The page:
Q. From your educated eye, halfway through the season, where physically are you better than a season ago? Is it across the board, a lot of positions?
COACH FERENTZ: I think it’s at most spots. But it’s kind of a different story at every position. First thing that jumps to mind is the defensive line. I just got done talking about them on the teleconference. We weren’t very experienced and very stout up there. We’re hardly old chronologically, we only have one senior, Dom Alvis up front. But the guys are more seasoned. Certainly Louis is a better player than he was a year ago. Carl Davis is a better player. And Drew Ott is a little bit more savvy than a year ago. But it’s different at every position. You know, the linebackers are a different story. We’ve got all those guys back from a year ago, but they’re playing at I think a higher level than last year, particularly Hitch. The combination of those things add up. We still have some areas where we’re trying to get caught up.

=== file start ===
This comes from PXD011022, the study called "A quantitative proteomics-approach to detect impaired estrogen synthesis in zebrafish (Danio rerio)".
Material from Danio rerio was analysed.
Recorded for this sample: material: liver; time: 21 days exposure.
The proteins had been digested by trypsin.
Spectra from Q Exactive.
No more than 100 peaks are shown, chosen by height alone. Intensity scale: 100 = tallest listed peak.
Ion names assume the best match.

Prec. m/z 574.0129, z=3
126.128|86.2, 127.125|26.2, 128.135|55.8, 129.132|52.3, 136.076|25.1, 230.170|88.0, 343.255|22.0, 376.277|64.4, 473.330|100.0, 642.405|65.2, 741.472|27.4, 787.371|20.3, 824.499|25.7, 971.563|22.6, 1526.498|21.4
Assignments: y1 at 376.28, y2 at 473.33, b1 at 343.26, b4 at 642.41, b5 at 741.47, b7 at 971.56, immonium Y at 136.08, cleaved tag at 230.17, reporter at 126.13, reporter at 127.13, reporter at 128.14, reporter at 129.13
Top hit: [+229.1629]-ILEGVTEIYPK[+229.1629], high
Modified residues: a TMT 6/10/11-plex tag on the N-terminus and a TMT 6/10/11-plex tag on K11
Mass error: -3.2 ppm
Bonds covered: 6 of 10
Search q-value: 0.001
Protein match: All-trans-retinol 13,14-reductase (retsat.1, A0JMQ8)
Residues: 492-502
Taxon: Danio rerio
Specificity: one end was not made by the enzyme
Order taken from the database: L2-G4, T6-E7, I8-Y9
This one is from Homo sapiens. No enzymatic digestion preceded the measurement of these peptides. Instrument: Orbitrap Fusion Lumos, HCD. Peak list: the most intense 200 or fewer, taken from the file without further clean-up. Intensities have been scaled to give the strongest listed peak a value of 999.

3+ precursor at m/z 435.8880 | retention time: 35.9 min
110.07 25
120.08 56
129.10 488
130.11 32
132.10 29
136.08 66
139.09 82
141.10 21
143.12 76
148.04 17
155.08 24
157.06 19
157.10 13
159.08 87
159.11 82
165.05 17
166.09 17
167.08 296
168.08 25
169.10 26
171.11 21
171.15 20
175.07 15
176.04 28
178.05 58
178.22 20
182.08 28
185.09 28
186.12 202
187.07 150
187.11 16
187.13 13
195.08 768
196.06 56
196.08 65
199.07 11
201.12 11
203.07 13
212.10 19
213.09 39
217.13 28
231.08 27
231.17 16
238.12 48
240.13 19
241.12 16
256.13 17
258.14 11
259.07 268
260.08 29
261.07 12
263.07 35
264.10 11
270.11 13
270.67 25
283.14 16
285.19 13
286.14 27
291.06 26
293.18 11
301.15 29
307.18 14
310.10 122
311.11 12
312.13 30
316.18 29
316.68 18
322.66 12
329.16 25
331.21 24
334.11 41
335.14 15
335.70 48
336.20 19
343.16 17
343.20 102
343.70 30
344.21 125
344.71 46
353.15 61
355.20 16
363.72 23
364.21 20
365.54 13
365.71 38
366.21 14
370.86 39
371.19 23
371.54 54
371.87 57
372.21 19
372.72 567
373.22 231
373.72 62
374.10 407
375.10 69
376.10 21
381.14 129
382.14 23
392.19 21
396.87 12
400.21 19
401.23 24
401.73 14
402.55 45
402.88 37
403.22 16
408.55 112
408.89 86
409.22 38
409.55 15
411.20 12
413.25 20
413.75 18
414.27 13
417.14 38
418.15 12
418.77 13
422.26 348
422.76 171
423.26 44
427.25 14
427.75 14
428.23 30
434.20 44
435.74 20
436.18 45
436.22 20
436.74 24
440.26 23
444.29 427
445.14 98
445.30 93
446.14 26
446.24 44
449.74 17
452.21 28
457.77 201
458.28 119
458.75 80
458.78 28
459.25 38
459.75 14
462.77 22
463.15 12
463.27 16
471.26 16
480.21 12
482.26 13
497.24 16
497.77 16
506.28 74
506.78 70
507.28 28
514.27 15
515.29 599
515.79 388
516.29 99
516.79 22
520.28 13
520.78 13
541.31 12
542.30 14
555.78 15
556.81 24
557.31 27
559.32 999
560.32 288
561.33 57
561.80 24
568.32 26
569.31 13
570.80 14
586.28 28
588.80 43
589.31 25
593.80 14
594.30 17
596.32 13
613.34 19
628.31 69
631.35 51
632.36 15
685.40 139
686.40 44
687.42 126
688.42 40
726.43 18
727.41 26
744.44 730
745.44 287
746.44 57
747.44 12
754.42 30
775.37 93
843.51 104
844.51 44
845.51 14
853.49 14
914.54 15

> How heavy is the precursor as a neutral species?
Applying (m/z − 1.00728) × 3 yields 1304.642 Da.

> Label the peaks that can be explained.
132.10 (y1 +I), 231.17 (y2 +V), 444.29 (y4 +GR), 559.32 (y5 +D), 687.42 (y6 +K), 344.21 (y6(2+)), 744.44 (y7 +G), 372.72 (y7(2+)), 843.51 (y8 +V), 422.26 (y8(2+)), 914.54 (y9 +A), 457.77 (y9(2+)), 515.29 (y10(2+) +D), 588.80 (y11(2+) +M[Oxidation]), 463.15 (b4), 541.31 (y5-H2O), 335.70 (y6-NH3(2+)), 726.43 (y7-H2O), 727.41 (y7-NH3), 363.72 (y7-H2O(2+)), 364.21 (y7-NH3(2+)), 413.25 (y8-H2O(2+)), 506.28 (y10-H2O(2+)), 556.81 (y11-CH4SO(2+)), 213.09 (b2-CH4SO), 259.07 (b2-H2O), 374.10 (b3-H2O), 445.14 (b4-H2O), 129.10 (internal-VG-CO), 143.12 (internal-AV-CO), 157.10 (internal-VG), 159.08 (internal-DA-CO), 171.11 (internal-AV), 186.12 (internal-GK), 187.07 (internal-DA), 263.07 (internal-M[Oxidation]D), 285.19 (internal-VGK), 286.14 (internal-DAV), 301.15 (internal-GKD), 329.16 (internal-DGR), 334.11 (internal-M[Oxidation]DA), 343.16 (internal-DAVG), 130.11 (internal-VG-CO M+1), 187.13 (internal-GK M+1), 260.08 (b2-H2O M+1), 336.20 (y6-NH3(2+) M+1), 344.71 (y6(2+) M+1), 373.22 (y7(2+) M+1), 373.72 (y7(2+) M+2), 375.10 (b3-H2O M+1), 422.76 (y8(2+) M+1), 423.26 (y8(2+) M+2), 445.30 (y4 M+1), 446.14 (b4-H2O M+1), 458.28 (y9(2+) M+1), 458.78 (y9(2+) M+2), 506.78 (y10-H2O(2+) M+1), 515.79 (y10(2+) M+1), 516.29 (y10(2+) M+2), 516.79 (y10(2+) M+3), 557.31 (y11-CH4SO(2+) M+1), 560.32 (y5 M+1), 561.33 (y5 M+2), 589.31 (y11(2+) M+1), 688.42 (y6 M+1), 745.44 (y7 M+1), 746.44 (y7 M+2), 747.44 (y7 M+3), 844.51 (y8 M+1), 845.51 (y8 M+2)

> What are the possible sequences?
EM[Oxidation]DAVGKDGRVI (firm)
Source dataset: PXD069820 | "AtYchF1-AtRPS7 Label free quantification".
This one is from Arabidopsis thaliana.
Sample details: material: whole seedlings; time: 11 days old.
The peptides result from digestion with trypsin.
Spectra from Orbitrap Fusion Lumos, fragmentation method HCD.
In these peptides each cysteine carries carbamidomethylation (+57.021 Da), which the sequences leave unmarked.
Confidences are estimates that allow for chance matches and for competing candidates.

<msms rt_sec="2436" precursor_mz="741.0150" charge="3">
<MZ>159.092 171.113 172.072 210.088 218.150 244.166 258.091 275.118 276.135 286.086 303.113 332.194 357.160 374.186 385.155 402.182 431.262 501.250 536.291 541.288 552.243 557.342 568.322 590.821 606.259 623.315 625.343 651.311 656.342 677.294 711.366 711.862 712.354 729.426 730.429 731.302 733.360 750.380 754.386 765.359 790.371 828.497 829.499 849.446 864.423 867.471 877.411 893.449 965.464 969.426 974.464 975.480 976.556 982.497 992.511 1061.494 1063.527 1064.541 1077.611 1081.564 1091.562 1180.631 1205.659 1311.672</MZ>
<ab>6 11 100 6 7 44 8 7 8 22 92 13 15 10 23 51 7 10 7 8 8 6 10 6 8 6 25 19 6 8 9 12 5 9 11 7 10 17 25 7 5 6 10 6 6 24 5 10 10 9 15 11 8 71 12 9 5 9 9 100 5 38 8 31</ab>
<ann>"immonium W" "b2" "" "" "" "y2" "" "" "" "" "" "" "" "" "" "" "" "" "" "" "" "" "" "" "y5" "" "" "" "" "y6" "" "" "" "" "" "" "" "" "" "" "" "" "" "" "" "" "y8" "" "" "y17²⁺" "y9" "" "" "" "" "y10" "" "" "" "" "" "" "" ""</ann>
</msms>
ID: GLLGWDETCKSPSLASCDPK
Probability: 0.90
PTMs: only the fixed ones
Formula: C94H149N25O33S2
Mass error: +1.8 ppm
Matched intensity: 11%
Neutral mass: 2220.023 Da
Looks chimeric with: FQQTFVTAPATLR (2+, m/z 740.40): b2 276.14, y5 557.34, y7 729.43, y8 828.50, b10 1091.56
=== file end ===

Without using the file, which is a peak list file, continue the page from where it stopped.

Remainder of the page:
Q. When you walk into these mega stadiums, like Michigan, this place, does this place stand out in any way, shape or form other than a lot of red? Anything about Ohio Stadium?
COACH FERENTZ: I think it was ’90 or in the ’90s. Back in the ’80s it was tough then. Now they’ve added on. It long has been one of the tougher places to go. They’ve got a great following. Great fan support. Their student section is active. There are a lot of tough venues. This is certainly at the top of the list in the conference.
Q. You were kind of in that in Baltimore, in that realm. You played Cincinnati. Did you ever sense that Ohio State was more popular than the Bengals?